That's a transparent, market-based solution, a conservative solution which stimulates the economy. The economic studies in the United States show that after ten years, if you had a ten dollars a ton of CO2 carbon fee, distributed the money to the public - after ten years if would reduce emissions thirty percent. And after twenty years, more than fifty percent. And it would spur the economy, creating more than three million new jobs.


Furthermore, this is the only viable international approach. You cannot ask each of 190 countries to individually limit their emissions. What we have to do is have the price of fossil fuels honest. That requires only a few of the major players to agree 'Let's have a rising common carbon fee'. And those countries that don't want to have that fee, we'll put a border duty on those countries and furthermore we will rebate to our manufacturers that carbon fee when they export to a non-participating nation. This, economists agree, is a fair way to do it, and it could rapidly move us off of fossil fuels.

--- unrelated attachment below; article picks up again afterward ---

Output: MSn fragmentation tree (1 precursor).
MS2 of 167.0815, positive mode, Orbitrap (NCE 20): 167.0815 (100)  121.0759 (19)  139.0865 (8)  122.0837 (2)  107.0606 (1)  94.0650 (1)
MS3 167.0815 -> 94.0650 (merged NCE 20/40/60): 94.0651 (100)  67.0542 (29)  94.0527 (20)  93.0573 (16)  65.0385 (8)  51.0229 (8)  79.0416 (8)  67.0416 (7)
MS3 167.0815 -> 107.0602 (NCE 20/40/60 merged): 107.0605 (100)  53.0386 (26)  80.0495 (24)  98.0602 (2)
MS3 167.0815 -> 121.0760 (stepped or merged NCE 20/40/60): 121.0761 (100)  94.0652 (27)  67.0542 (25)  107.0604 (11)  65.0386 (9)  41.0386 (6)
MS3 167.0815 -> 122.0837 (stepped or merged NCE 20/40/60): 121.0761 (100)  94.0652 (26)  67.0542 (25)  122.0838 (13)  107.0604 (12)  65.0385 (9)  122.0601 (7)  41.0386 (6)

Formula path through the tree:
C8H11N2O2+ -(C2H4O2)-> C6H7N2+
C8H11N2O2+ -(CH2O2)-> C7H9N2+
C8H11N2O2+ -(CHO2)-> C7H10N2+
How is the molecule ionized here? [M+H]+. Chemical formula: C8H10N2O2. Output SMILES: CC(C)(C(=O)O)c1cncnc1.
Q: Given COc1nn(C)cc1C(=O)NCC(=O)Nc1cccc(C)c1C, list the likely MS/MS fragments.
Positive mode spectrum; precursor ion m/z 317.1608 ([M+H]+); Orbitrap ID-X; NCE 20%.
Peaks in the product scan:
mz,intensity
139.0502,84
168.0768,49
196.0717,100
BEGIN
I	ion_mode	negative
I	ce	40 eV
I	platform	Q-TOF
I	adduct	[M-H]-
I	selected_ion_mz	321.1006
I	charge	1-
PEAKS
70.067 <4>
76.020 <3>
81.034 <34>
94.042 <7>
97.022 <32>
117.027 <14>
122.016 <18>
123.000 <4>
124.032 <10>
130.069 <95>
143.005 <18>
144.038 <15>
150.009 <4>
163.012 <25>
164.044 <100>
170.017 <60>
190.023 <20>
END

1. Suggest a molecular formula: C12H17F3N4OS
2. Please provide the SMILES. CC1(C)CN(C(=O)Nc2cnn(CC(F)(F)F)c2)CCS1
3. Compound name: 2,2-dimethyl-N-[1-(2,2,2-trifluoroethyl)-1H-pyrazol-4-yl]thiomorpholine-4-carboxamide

But what we are hearing, is that although Christiana Figueres says many have said we need a carbon price, and investment would be so much easier with a carbon price, but life is much more complex than that. So what we are talking about instead is the same old thing. The same old thing that was tried in Kyoto asking each country to promise 'oh I'll reduce my emissions, I will cap my emissions, I'll reduce them twenty percent' or whatever they decide they can do.

You know, in science when you do a well-controlled experiment, and get a well-documented result, you expect that if you do the experiment again, you are going to get the same result. So why are we talking about doing the same thing again? I don't like to use crude language, but I learned this from my mother, so I'll use it anyway. This is 'half-assed' and it's 'half-baked'.